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Published September 26, 2012
Data Source(s): High Plains Regional Climate Center
Since the water year began on October 1, New Mexico and parts of Arizona have been much drier than average (Figures 2a–b). The La Niña circulation pattern, which helped deflect winter storms to the north, affected both states by reducing precipitation. New Mexico also experienced a below-average monsoon as a result of the position of the subtropical high—generally parked over New Mexico—which kept skies clear and brought little moisture to the state. Arizona, on the other hand, benefitted from the high pressure over New Mexico, as the position created southwesterly airflow that brought copious moisture into the state. The southern and eastern counties received average or above-average precipitation (see page 12). Even western Arizona, the driest area in the state, had a very active monsoon, with some intense storms. The vigorous monsoon helped compensate for precipitation deficits seen in much of Mohave County in the northeast and western Pima County in the south.
The last 30 days were a tale of two states. While Arizona received more than 200 percent of average rainfall over large parts of Arizona, reducing precipitation deficits from the dry winter and spring, New Mexico was relatively dry (Figures 2c–d). In Arizona, only a few isolated areas received below-average rainfall. New Mexico, on the other hand, only enjoyed rainfall over the higher elevations in the north and along the western border. The far northeastern counties received less than 50 percent of their average for this time of year.Notes:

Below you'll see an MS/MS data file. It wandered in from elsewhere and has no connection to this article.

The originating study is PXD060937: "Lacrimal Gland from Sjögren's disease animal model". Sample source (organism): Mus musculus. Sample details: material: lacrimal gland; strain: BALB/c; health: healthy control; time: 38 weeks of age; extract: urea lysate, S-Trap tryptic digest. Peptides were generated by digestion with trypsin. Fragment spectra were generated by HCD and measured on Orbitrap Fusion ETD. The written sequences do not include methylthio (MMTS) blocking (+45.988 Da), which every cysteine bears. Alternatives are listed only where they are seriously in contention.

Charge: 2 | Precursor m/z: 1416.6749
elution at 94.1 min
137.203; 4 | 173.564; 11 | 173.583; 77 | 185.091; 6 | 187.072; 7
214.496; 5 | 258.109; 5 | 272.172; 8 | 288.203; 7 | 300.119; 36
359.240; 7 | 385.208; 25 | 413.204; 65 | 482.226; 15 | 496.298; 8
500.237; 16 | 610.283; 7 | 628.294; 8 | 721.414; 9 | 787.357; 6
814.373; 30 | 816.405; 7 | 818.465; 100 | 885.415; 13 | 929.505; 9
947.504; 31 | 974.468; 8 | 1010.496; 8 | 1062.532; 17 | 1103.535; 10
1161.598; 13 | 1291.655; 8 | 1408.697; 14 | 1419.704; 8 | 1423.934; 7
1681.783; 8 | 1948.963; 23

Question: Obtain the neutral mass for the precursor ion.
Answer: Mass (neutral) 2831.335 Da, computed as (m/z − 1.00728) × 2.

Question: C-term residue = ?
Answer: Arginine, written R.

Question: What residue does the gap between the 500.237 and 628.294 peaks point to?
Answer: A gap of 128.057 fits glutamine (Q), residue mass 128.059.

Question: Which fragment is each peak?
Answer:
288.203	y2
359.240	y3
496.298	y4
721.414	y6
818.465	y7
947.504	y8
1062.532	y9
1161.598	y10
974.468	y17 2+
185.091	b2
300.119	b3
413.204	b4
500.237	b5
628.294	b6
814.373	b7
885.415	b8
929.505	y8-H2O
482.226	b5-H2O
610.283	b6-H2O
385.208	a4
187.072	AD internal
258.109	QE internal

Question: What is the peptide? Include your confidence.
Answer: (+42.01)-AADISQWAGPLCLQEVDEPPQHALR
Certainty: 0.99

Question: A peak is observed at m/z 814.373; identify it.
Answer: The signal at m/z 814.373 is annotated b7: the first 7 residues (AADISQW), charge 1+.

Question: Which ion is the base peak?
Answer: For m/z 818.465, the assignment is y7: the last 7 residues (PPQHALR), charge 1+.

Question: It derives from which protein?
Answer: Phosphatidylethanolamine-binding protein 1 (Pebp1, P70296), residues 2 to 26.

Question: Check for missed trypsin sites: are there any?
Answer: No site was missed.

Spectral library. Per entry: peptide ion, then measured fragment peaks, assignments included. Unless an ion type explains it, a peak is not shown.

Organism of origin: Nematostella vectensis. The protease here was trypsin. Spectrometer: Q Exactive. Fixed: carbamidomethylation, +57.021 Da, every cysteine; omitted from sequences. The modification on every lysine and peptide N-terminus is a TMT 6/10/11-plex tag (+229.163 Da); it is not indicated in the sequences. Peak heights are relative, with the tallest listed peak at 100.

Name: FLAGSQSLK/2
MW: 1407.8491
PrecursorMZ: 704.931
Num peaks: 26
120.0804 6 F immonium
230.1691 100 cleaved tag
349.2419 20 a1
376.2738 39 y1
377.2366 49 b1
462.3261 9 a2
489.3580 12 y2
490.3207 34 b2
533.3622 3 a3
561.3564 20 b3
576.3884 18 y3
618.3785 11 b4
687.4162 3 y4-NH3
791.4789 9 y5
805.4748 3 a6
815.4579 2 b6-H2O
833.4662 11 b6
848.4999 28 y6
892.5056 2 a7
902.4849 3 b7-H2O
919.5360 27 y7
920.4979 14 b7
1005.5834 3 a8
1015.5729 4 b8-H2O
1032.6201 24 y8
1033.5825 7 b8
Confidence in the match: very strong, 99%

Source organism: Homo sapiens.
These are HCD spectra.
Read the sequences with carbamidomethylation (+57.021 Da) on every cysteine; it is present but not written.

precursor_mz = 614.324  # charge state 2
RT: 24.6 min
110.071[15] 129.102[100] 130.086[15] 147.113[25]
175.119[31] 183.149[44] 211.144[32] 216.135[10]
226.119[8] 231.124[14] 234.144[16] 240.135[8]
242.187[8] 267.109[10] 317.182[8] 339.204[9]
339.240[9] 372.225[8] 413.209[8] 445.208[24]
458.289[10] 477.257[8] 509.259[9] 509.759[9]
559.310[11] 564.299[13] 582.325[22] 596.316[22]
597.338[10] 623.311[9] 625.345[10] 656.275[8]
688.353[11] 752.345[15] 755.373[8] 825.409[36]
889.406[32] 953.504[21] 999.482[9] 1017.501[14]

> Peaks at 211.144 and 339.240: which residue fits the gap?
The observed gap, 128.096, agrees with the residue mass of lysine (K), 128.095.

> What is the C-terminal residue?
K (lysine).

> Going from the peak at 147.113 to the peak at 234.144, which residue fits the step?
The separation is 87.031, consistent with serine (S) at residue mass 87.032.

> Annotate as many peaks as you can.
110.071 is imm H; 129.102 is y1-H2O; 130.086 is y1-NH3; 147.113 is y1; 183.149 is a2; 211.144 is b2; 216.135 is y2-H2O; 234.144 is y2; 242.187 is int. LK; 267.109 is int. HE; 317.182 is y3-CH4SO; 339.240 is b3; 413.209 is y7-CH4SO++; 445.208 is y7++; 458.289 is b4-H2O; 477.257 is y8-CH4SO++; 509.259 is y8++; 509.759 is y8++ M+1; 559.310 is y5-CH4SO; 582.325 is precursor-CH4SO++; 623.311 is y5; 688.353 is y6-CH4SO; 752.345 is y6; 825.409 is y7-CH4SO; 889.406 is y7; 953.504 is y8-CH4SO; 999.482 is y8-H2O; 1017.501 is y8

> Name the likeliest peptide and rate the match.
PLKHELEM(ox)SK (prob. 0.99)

The water year begins on October 1 and ends on September 30 of the following year. As of October 1, 2011, we are in the 2012 water year. The water year is a more hydrologically sound measure of climate and hydrological activity than is the standard calendar year.
Average refers to the arithmetic mean of annual data from 1971–2000. Percent of average precipitation is calculated by taking the ratio of current to average precipitation and multiplying by 100.
The continuous color maps (Figures 2a, 2c) are derived by taking measurements at individual meteorological stations and mathematically interpolating (estimating) values between known data points. Interpolation procedures can cause aberrant values in data-sparse regions.
The dots in Figures 2b and 2d show data values for individual meteorological stations.
Southwest Climate Outlook Staff
- Michael Crimmins, UA Extension Specialist
- Stephanie Doster, Institute of the Environment Editor
- Gregg Garfin, Founding Editor, Institute of the Environment
- Zack Guido, Managing Editor, CLIMAS Associate Staff Scientist
- Nancy J. Selover, Arizona State Climatologist
- Jessica Dollin, CLIMAS Publications Assistant
- Dave Dubois, New Mexico State Climatologist
Please direct your Southwest Climate Outlook comments and suggestions to Zack Guido.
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